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SUNDAY, June 28 (HealthDay News) -- A very private health problem, it turns out, is associated with potentially significant and costly complications.
In a review of the scientific evidence, researchers found that constipation might lead to or boost the risk for more serious complications such as hemorrhoids, anal fissures, fecal incontinence, colonic conditions and urologic disorders.
Dr. Nicholas J. Talley, chairman of internal medicine at Mayo Clinic Jacksonville, said that few people appreciate the seriousness of constipation because symptoms can vary greatly, from mild to severe.
"Most people have mild intermittent symptoms, and they should not worry, although some do become excessively concerned," said Talley, who is also a professor of medicine and epidemiology at Mayo's College of Medicine. "Others suffer in silence, because it's embarrassing to talk about your bowels."
Roughly 12 to 19% of the population in North America -- as many as 63 million people -- suffer from constipation, according to the review.
In the United States, the direct cost of treating constipation is about $235 million a year, another study has found. Inpatient care was responsible for 55% of the cost, even though constipation is treated mainly in outpatient settings.
People who experience two or more symptoms for at least three months for six months or longer are considered to have "functional constipation." Symptoms include straining, lumpy or hard stools, sensation of incomplete evacuation, sensation of anorectal obstruction, manual maneuvers to help with defecation and less than three unassisted defecations a week.
For some people, being constipated is just the prelude to other problems affecting their anus, colon or urinary tract. Could there be a link?
To help demystify the matter, Talley and his colleagues conducted a literature search for relevant studies published between 1980 and 2007. Their findings were published earlier this year in Clinical Gastroenterology and Hepatology.
Though the role of constipation in diverticular disease and colon cancer remains unclear, case-control studies -- which compare one group of people with a health condition to another group without it -- have shown a significant association between constipation and hemorrhoids. Interventional studies, which have involved dietary changes and medicinal therapies to minimize constipation, also have suggested a cause-and-effect relationship.
At least an association has been shown between constipation and other conditions, too. Studies of people with rectal prolapse, in which the rectum becomes stretched and protrudes from the anus, suggest such a relationship. More than 50% of people with anal fissures, which are small splits or tears in anal tissue, also have constipation. And fecal incontinence, the second most common cause for nursing home admissions, often occurs along with constipation, the researchers noted.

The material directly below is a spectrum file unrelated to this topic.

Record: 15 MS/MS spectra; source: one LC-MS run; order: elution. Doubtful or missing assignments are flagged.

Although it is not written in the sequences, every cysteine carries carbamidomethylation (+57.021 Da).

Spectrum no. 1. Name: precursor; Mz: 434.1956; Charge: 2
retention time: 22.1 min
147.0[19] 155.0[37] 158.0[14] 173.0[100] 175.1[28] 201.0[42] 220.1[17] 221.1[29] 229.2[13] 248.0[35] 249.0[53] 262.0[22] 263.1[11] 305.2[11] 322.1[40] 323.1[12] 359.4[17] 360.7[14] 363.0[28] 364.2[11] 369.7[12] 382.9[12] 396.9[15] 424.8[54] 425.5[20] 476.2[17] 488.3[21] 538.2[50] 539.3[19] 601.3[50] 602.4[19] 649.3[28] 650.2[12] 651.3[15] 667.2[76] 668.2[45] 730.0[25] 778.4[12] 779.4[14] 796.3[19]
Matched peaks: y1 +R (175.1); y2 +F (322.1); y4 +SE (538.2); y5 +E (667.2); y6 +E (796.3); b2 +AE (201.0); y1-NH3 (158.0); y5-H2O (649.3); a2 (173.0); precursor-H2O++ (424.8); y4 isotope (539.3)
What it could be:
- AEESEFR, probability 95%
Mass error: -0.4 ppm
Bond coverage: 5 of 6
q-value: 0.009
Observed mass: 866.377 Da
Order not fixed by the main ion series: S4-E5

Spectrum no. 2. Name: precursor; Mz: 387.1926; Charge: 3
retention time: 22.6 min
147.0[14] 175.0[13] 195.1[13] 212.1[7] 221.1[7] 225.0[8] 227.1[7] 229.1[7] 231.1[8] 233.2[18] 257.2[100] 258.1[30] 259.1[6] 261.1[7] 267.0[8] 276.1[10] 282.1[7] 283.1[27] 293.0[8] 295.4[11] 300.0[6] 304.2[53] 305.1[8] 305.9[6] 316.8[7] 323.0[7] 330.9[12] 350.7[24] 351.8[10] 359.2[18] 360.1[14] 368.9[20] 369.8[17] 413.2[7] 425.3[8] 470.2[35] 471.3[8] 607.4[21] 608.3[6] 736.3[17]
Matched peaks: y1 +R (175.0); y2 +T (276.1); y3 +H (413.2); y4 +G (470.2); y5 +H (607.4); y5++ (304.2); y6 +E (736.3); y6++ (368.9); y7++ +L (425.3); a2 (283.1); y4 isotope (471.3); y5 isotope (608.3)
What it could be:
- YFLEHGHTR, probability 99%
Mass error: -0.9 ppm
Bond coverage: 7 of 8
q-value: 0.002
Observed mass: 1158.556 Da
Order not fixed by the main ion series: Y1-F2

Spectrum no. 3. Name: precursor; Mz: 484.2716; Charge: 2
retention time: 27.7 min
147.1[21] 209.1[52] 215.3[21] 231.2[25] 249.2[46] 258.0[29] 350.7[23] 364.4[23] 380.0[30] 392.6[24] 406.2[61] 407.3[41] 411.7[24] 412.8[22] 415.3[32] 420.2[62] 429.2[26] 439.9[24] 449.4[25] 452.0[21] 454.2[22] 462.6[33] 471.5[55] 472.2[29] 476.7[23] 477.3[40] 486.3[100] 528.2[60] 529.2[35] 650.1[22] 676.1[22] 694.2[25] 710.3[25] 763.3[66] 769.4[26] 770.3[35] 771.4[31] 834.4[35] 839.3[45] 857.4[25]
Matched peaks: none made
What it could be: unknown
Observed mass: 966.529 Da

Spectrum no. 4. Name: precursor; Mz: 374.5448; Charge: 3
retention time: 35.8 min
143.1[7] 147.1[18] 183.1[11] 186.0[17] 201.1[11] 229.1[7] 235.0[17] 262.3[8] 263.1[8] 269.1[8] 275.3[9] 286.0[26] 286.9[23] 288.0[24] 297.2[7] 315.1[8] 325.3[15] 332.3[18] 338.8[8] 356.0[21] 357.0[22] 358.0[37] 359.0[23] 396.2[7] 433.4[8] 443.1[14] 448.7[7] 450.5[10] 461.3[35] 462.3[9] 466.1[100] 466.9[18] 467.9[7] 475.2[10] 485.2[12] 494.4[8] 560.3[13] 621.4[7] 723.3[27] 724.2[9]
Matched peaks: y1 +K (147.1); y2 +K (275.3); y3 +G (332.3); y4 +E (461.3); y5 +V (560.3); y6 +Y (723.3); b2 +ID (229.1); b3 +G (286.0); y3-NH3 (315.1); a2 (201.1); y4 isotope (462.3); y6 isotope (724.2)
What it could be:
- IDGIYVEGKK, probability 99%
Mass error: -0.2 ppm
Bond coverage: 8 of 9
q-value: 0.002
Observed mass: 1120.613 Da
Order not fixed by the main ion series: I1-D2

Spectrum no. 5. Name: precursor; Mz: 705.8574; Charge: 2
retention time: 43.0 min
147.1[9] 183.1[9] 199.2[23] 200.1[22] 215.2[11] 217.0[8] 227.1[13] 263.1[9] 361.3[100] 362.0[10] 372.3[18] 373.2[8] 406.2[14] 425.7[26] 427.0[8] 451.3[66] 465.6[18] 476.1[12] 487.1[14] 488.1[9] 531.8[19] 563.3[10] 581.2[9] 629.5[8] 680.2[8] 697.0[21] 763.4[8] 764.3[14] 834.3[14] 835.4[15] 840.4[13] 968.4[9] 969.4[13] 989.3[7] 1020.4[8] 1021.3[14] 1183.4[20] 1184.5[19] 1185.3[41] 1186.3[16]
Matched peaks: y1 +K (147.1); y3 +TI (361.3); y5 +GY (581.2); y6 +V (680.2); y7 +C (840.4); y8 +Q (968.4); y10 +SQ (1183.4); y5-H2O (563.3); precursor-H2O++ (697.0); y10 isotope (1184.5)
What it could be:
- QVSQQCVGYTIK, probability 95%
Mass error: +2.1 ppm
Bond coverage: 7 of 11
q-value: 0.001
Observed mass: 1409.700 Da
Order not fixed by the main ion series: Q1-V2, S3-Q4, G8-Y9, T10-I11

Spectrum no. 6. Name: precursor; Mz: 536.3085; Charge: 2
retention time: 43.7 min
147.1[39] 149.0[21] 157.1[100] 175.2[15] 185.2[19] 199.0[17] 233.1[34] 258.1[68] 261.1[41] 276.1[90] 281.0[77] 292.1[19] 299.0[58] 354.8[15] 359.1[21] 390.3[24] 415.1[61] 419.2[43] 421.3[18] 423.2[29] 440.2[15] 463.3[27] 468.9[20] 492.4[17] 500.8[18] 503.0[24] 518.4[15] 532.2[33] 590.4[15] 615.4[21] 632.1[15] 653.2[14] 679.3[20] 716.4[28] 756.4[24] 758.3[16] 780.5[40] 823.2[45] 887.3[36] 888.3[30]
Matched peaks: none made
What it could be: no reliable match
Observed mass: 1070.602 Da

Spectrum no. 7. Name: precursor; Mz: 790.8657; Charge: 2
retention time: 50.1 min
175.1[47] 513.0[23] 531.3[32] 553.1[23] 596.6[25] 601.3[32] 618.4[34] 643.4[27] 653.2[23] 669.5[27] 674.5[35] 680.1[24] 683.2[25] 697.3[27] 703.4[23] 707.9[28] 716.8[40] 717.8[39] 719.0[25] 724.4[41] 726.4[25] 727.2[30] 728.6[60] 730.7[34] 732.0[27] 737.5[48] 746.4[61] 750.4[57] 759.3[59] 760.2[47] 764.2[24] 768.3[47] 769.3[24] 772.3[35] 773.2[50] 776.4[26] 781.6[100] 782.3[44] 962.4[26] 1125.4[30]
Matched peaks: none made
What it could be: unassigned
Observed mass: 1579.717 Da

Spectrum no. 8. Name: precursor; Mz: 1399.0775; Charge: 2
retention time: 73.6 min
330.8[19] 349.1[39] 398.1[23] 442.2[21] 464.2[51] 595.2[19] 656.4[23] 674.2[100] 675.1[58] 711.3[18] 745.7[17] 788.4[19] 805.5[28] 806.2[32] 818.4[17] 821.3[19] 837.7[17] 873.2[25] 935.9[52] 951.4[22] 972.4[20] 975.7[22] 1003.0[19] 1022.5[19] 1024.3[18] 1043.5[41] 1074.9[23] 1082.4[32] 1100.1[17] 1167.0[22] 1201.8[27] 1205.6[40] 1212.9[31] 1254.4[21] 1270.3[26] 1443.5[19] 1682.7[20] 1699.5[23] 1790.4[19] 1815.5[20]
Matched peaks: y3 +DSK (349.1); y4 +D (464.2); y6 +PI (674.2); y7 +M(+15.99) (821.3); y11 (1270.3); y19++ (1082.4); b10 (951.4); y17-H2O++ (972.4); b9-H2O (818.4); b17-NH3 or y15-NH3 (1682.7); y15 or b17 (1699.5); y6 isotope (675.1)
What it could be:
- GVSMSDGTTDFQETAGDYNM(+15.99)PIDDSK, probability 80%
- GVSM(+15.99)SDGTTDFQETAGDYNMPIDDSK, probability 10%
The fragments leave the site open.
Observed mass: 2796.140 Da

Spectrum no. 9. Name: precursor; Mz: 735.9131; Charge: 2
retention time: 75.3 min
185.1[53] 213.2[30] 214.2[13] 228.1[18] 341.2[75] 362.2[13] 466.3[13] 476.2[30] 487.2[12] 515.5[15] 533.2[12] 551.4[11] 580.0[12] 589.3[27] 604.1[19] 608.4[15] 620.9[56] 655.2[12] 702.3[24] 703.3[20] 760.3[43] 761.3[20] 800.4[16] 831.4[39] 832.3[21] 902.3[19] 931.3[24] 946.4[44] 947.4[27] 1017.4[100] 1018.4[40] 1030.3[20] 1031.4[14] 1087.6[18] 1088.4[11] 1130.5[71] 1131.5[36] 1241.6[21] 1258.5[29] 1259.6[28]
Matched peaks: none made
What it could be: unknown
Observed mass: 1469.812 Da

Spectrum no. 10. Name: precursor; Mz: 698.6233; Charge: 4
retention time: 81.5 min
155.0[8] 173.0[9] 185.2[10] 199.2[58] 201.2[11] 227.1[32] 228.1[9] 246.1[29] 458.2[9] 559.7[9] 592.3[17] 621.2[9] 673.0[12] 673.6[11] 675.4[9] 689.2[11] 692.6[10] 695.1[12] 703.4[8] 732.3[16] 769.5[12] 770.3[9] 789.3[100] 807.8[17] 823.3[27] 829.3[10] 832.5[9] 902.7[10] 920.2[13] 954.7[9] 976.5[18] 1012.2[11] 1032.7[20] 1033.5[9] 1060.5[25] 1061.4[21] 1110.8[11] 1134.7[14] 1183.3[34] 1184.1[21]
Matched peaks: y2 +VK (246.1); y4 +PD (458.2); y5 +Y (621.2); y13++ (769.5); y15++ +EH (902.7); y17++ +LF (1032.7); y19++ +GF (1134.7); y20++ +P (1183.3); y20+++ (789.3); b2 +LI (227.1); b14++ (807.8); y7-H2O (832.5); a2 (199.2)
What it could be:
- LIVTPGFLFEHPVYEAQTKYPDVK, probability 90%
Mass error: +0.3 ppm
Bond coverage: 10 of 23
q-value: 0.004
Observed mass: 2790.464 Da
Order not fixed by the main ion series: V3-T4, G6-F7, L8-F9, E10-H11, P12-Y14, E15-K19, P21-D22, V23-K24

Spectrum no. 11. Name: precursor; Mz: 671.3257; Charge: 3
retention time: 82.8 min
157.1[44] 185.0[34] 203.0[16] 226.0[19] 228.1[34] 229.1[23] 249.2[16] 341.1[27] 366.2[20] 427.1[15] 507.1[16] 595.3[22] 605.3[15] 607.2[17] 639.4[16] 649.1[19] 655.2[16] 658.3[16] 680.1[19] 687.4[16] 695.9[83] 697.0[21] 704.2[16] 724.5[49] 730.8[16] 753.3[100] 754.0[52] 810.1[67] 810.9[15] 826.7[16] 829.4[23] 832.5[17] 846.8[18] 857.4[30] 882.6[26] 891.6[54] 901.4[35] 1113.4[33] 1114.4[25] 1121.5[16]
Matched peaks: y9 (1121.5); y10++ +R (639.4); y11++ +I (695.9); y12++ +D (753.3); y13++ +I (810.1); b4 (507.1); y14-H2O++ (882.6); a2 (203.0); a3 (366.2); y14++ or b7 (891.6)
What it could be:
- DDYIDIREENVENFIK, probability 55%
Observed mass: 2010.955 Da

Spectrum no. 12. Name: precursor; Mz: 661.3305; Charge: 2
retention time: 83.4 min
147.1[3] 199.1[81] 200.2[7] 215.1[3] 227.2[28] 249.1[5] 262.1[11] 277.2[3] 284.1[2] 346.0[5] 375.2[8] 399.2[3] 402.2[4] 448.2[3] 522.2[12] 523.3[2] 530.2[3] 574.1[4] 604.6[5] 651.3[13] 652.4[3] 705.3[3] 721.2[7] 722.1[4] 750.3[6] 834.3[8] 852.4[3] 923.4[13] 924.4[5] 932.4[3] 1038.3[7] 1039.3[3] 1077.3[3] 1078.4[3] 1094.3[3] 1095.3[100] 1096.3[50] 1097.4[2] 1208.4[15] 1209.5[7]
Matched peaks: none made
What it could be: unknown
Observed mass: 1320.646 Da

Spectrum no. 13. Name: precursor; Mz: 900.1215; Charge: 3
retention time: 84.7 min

There also appears to be a causal relationship between constipation and urologic disorders.
Despite such connections, the number of medications approved by the U.S. Food and Drug Administration to treat chronic constipation is limited, according to a review in a supplement to the Journal of Managed Care Pharmacy.
"Lubiprostone appears to be very effective; however, a relatively high percentage suffer from nausea when they take the drug on an empty stomach," said James C. Eoff III, executive associate dean and professor of clinical pharmacy at the University of Tennessee College of Pharmacy in Memphis. "For the ones who take it with food, the percent effectiveness ratings are very good."
But there are new options in the pipeline. One is a drug called linaclotide, the first compound in a new class of laxative agents. "This would be a very effective alternative to treatment of chronic constipation," Eoff noted.
Another, called prucalopride, works by increasing motility and transit in the colon. "The most recent findings indicate this may be a safe and effective treatment for chronic constipation and hopefully for IBS-C -- irritable bowel syndrome with constipation," he added.
"Lifestyle is key for most," he said.
SOURCES: Nicholas J. Talley, M.D., Ph.D., chairman of internal medicine, Mayo Clinic Jacksonville, and professor of medicine and epidemiology, Mayo Clinic College of Medicine, Rochester, Minn.; James C. Eoff III, Pharm.D., executive associate dean and professor of clinical pharmacy, University of Tennessee College of Pharmacy, Memphis, Tenn.; American Society for Colon and Rectal Surgeons, Arlington Heights, Ill.; April 2004, American Journal of Gastroenterology; Managed Care Interface; New England Journal of Medicine ; November 2008, Journal of Managed Care Pharmacy, supplement; January 2009, Clinical Gastroenterology and Hepatology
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